The American 2016 elections can be looked at as sort of an illusion. Although it is going to cost over six billion dollars. No matter who had won, both these candidates would have had little effect on preventing the horrible economic impact that is coming: the massive wall into which America is speeding. It's international trade deficit is -$4 trillion, its accumulated federal government deficit is -$10 trillion (2008) -14 trillion (2012) -18 trillion (2014), it’s personal household debt (total outstanding private liability) is way over -$50 trillion and its exposure to unfunded Social Security Trust Fund is estimated above -$40 trillion *, making its total indebtedness well over -$115 trillion, (2015). Look at it this way: You and your family have a mortgage, (Federal Accumulated Debt), you owe your neighbor money, (Trade Deficit), you’ve agreed to pay for you and your spouse’s parents’ retirement, (Unfunded Social Security) and your credit cards have reached a breaking point (Outstanding Private Debt). Now divide that by a population figure of 325 million Americans and it equals a personal debt load over of -$315,000 per man, woman and child. Note that none of these pressing concerns were election issues in 2008 and only became so in 2012! Note also, this doesn’t include state and municipal debt; see, National Debt Clock, (current) which make my figures look conservative indeed. (The new expression for this in the media class is The Fiscal Cliff.)
Public government debt put into its simplest terms is the ability of any national state to meet its payment obligation; and that financial truism, true for even households, is on another level complex, multifarious and filled with treacherous ifs and buts. One thing is for certain: the inability for even the smallest nations to meet its debt-load could bring the whole global economy down and lead to another 2008-like crisis. On balance, the way to reduce these risks is as simple as reducing public and private debt.
Let’s compare this formula to Canada. It has a trade deficit of $4 billion, an accumulated federal government deficit of over $1 trillion, a personal household debt of nearly $2 trillion, a Canadian public pension (CPP+RRQ) surplus of some billions, making its total indebtedness over $7 trillion. Divided by the population of 35 million equals a debt load over -$200,000.00 ** per person. You can see the difference but both America and Canada are in for an economic shock. Our national debt load is unsustainable and it's alarming how fast it is increasing, for instance the Ontario province's alarming growth of debt.
As far as savings goes, both the Yanks and Canucks do poorly, (Canadians save at over two times the rate of Americans), but in regards to consumer versus production, America has become a complete consumer nation. Personal consumption has outstripped its production for the last 30 years. A nation must produce more than it consumes to have real savings, that’s a basic fact. Consequently, its debt and credit mess is no surprise. Well, the sheer amount of it is perhaps surprising.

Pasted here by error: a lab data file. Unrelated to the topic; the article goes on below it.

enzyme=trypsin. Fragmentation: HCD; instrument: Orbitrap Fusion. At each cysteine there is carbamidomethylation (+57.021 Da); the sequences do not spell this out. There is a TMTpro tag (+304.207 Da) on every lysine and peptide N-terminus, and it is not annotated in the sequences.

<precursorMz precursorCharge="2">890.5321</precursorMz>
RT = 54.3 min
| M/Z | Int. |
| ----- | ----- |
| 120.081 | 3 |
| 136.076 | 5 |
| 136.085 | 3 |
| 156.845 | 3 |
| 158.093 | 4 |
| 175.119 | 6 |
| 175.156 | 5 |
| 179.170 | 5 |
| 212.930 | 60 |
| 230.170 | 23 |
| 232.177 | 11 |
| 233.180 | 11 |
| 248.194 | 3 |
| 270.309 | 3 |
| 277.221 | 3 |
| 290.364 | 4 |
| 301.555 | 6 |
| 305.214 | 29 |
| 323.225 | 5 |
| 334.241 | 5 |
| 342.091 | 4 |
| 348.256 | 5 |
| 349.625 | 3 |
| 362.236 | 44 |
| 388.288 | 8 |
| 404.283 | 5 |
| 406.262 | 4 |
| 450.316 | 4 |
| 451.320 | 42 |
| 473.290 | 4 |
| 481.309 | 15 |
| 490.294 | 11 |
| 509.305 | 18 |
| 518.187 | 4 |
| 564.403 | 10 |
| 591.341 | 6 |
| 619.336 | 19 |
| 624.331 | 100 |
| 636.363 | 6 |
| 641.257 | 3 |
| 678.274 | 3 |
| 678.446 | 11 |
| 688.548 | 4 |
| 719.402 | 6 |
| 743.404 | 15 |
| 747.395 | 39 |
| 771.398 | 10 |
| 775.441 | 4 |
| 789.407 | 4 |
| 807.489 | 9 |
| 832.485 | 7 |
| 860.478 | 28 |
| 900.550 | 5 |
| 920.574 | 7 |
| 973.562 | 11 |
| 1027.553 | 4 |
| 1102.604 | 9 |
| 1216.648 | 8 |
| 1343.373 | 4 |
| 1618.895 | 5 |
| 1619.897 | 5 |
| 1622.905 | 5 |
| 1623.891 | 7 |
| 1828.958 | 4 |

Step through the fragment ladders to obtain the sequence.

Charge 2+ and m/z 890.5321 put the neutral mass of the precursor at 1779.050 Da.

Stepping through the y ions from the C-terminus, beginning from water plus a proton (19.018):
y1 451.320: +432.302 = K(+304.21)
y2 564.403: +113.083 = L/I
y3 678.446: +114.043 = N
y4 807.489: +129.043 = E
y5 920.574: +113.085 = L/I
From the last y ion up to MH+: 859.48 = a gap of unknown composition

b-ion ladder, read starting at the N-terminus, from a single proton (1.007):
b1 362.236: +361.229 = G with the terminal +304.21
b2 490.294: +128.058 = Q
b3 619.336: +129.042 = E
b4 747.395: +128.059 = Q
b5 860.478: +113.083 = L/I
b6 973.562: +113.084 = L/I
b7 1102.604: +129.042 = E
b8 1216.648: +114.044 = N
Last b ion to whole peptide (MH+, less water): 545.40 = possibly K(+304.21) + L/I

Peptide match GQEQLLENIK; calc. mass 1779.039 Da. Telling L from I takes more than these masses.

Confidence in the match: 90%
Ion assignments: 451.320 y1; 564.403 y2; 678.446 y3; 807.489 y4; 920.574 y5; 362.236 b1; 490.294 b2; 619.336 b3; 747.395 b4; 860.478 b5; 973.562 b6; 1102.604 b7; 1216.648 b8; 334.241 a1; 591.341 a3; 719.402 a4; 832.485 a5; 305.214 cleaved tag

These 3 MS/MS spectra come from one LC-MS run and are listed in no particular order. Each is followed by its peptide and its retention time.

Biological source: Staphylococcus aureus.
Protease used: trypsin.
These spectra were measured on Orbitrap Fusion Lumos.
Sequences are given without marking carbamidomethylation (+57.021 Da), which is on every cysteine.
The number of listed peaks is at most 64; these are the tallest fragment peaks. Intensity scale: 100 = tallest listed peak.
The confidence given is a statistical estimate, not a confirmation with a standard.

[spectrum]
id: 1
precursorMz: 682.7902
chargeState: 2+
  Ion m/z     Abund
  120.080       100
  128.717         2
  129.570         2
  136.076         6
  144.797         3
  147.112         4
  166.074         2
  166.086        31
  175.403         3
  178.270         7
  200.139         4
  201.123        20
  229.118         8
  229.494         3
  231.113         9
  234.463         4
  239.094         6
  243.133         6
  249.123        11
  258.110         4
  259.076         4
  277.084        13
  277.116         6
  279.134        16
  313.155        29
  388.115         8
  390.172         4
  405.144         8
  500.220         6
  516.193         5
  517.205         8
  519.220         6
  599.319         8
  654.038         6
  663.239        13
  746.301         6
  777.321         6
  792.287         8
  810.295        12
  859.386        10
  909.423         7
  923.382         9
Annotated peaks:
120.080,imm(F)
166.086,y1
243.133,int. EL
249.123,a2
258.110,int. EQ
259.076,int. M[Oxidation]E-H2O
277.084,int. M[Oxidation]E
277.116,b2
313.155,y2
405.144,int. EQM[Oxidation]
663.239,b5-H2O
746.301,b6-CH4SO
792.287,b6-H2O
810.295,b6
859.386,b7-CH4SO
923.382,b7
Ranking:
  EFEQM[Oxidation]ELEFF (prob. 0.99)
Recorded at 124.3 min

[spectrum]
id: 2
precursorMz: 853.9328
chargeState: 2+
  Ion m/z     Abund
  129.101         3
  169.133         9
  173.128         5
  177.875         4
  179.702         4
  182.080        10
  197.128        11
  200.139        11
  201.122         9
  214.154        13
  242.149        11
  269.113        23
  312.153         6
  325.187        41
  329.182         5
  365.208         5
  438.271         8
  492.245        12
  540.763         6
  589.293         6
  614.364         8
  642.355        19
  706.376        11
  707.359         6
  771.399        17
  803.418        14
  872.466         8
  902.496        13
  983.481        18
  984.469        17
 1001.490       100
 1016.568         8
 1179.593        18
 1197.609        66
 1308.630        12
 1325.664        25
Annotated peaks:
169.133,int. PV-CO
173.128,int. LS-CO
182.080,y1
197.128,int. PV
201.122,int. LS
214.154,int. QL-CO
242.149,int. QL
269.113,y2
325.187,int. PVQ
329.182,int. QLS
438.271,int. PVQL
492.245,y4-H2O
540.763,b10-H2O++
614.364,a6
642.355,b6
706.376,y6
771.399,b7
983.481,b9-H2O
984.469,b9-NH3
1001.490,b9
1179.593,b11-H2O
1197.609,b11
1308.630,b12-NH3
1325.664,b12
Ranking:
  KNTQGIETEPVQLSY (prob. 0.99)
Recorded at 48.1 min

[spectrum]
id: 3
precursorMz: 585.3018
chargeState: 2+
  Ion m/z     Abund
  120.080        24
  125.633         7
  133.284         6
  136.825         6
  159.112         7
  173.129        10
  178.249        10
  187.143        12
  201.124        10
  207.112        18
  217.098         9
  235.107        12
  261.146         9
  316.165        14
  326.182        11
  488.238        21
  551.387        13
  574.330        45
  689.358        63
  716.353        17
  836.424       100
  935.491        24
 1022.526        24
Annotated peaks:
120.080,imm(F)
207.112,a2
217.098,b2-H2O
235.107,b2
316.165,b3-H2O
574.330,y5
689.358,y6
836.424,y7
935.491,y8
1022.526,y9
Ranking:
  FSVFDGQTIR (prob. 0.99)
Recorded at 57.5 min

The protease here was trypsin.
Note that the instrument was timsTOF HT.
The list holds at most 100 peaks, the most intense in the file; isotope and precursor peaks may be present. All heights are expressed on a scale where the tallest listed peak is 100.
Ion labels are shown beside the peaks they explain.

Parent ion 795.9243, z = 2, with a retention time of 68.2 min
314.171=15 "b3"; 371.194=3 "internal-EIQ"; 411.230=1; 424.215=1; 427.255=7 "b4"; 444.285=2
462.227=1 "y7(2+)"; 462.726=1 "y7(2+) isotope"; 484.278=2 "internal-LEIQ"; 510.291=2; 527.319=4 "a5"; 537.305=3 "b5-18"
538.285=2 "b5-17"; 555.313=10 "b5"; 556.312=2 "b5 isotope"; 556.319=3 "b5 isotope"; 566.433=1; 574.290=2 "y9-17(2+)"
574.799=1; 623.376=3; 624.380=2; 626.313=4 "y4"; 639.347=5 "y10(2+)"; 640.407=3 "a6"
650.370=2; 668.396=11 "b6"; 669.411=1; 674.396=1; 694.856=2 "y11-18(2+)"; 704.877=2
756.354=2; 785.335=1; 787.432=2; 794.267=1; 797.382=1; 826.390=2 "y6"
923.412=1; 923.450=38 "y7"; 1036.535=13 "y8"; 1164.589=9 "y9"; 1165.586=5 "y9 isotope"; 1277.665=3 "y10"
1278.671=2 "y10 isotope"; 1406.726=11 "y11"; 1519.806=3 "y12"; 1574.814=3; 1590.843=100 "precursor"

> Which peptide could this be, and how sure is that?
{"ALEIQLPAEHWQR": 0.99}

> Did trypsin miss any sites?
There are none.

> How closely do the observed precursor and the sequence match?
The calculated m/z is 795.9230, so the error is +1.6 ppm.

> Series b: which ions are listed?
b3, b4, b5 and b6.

Demographic reality is what is threatening to foil any attempt at a quick turnaround. The baby boom in America started in 1946. Now 62 years later that statistical curve with nearly 1/3 of the nation’s population is in the thick of retiring. In other words, it’s about to spend far more than the nation has conserved. Put another way, they’ve not saved enough to fend off a mathematical economic impossibility. Who will pay for the social security bills when the country is tackling a medical insurance crisis, a global environmental problem, an aging population, a sagging economy and massive infrastructure renewal needs? America is exceedingly wealthy, but what to do? Can the fish and loafs be multiplied fast enough?
The American government has limited basic choices. They can devalue the currency, water-down the dollar or withdraw military commitments from around the globe, (or all three). You might say, “Well, they could reduce consumption.” This is what the American people will do on their own, and we admire them for it, but what effect will it have? It’s not enough to fend off the economic reality coming their way even if it will go a long way to help. What they have to do in the long term is to be more productive and this will take massive sacrifices from the labor pool. Wages will have to fall, benefits decrease and pension expectations will have to be amply reduced. Military bases will have to be closed, government research will have to be cutback for some time and a federal freeze on hiring enacted. Not exactly what President Obama was hired to bring about and not anything the electorate was expecting. But that’s the thing about life; ever complicated, always a storm; Trump is proof of that. Well, let's see what he can do.